The word “vocation” comes from the Latin word “vocare,” which means to call.  Our vocations are what we are called to be and do.

It’s too bad that we reserve the word “calling” for jobs in the church, or jobs that take a whole lot of passion or that just don’t make a lot of money so we have to find another justification.  Many of us may not think of our jobs as our calling.  But, what if we have it backwards?  Maybe we’re not called to a certain job, as if there is one thing that God wants us to do, and all we have to do is figure out what that is. Maybe our calling is to be a child of God as we do our work.  Our calling is to be a child of God as we parent.  Our calling is to be a child of God as a friend.  Our calling is to be a child of God in retirement.  Our calling is to be a child of God in the fifth grade.  Our calling is to be a child of God while unemployed. Our calling is to be a child of God while serving in elected office or at the bank.

We live our lives from this place where heaven and earth come together, this place where the heavens open and fill this world, this life that we have, with Spirit.

Luther understood this.  He saw the townspeople around him, struggling to do their trades, raise their families, and respond to the world in all its terror and disappointment, as the places where they were all ministers–serving God and their neighbor.  We are partners with God in creating, redeeming, making this earth a beloved and heavenly place.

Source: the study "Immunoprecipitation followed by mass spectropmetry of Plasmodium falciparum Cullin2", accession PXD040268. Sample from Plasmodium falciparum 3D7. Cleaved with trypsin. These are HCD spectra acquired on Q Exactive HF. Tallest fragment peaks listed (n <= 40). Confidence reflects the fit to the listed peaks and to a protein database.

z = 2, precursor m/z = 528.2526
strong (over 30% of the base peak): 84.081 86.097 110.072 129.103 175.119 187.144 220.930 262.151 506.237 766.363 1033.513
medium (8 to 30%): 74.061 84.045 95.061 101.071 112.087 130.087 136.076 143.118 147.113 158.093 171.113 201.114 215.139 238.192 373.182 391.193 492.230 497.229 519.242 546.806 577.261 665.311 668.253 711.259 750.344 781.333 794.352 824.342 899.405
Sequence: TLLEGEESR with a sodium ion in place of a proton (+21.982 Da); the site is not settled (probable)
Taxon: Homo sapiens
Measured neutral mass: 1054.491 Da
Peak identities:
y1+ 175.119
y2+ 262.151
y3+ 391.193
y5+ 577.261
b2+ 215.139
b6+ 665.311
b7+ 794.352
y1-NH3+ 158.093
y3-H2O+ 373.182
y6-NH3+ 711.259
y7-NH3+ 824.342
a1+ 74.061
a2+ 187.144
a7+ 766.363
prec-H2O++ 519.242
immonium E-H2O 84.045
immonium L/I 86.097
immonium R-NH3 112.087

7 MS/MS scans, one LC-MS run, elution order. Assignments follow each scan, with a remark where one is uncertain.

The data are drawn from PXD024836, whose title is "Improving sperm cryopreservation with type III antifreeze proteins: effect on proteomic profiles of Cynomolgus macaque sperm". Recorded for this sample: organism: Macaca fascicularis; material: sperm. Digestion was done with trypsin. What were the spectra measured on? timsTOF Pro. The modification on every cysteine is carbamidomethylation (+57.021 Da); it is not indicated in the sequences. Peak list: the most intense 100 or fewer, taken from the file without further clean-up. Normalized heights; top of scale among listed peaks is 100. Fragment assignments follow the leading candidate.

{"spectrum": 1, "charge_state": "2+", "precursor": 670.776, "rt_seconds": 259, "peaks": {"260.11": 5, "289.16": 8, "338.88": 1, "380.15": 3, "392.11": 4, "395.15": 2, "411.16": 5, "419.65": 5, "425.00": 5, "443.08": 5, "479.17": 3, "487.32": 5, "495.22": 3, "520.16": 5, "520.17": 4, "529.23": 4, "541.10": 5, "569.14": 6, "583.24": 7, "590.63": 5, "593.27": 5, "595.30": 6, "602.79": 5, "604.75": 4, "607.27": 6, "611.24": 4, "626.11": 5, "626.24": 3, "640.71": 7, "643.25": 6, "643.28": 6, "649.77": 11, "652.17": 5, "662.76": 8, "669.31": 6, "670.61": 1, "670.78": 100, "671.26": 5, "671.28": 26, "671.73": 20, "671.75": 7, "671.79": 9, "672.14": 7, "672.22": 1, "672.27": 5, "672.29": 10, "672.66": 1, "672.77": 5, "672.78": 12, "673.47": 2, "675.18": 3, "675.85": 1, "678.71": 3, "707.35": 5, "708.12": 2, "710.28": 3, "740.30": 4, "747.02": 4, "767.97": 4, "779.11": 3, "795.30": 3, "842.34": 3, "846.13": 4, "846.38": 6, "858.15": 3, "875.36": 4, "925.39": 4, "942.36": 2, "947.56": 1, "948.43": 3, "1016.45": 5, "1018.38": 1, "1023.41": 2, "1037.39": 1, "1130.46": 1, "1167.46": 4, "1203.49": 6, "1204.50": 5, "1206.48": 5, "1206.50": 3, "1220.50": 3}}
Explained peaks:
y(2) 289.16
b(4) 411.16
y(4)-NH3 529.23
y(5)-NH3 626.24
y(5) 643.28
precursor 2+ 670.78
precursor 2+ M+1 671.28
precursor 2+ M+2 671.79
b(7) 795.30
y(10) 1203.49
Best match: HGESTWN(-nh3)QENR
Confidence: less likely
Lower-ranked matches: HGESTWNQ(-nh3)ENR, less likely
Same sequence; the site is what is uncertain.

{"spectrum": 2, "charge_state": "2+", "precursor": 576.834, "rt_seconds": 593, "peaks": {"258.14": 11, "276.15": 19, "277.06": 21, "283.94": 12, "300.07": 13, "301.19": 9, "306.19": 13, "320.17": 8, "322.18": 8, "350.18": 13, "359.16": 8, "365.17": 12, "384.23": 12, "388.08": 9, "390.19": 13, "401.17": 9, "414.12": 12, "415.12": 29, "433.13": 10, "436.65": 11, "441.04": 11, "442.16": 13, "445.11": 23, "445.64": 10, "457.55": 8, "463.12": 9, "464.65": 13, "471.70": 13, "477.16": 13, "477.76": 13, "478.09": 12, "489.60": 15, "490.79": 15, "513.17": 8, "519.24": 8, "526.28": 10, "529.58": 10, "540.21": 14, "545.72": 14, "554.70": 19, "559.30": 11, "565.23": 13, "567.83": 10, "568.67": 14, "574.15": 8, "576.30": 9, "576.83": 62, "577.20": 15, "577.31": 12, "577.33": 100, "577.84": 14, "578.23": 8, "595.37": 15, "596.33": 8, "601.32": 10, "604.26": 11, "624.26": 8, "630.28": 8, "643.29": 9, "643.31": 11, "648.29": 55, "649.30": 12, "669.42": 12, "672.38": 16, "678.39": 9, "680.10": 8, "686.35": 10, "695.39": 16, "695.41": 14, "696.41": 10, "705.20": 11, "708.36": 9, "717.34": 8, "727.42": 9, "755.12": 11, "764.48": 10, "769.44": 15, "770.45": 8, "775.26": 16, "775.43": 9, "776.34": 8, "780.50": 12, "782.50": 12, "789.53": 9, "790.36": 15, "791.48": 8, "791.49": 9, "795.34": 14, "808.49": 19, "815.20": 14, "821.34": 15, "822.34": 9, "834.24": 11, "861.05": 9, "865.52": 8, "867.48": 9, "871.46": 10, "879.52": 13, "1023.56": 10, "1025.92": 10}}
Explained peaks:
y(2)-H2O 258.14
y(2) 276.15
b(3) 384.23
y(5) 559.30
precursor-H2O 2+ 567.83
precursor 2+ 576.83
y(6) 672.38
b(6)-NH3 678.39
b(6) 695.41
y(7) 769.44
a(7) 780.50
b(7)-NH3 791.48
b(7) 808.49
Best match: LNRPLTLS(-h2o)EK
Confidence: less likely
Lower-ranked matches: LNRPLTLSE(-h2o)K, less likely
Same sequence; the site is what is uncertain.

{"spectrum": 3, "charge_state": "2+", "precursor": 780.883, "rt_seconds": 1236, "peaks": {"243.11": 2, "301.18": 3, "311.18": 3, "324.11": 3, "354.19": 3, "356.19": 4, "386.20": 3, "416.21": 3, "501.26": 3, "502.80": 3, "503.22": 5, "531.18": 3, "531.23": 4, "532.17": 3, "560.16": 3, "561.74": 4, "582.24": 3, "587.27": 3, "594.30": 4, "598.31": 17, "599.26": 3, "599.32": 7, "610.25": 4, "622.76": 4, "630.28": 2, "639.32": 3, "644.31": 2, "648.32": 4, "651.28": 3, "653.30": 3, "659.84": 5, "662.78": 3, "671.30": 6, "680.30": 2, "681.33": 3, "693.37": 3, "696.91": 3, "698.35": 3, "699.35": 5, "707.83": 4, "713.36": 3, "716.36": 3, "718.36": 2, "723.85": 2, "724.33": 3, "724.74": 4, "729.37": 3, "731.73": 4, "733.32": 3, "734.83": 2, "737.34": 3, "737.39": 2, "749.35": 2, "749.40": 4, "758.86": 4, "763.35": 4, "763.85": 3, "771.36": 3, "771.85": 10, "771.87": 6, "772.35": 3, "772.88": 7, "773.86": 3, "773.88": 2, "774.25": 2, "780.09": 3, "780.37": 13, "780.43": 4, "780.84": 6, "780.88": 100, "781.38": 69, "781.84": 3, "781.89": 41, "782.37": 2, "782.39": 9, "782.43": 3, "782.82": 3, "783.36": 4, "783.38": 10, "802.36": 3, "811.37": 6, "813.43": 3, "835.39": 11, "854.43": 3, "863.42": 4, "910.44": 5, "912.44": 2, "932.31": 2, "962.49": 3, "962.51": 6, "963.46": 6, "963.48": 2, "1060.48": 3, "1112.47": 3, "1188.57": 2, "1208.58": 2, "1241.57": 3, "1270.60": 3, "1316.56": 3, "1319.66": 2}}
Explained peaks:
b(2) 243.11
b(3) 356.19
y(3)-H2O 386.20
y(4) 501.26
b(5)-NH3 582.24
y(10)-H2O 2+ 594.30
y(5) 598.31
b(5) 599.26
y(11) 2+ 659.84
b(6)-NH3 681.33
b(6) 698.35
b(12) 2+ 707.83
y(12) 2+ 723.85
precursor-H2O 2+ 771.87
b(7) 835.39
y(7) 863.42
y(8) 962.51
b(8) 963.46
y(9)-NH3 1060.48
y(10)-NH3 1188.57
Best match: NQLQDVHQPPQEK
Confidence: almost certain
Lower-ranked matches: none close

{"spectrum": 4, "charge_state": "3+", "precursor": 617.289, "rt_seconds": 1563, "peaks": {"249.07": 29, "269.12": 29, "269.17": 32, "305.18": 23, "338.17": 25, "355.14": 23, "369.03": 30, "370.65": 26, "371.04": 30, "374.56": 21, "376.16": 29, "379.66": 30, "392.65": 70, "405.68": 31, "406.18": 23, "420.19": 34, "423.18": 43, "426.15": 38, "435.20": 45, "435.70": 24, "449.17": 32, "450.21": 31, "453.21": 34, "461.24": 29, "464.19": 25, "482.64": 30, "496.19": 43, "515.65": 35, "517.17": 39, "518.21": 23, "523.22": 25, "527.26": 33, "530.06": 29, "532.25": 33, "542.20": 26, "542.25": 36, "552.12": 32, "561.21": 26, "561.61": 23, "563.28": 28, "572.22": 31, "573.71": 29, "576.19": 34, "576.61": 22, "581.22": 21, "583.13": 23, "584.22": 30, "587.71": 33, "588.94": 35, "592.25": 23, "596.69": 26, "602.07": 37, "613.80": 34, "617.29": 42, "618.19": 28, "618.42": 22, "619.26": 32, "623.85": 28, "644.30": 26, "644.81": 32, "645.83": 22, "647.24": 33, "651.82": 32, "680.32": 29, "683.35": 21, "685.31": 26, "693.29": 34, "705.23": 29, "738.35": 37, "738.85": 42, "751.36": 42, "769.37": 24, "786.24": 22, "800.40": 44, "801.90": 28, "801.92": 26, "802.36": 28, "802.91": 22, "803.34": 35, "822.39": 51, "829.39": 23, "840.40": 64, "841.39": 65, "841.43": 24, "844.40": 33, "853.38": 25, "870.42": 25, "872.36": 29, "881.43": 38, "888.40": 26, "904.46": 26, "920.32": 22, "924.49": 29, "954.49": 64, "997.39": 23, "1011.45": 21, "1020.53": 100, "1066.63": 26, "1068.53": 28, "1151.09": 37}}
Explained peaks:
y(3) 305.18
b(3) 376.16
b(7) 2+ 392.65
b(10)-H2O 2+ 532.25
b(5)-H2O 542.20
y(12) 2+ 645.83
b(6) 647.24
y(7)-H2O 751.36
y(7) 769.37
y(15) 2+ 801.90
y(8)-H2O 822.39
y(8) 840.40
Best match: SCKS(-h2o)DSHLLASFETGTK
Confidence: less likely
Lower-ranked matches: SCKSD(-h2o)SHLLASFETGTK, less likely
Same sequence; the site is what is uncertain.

What it means to have a vocation is to be faithful, honest, dependable, and compassionate in our work.  To be joyful and loving in our interactions.  To seek peace in the world; to speak well of our neighbors. To make sure whatever we do has a benefit for our neighbor.

So the question for our lives and our work isn’t necessarily, “Is this my calling? as if there is only one thing that we do, but “Does this contribute to a flourishing world for all?” “Am I being a disciple, a child of God?”

Over the next several weeks, we’re going to end each service with a blessing for different ways of being a disciple.  Today we’ll give thanks for baptism and for service in the church by recognizing Pat Derry’s change in title.  Over the next few weeks, we’ll bless all kinds of ways that we live out our vocation in the world.  We’re going to invite people to come into the aisle during the sending procession for these special blessings.  Some of you may find yourselves in multiple categories.  We hope the categories are big enough so that everyone will find a place somewhere.

Because all of us are called to be the anointed ones.  Maybe you’ll even hear an ancient coronation psalm, speaking to your heart, the heavens opening and Jesus saying to you:  You are, indeed, my beloved.  With you, I am well pleased.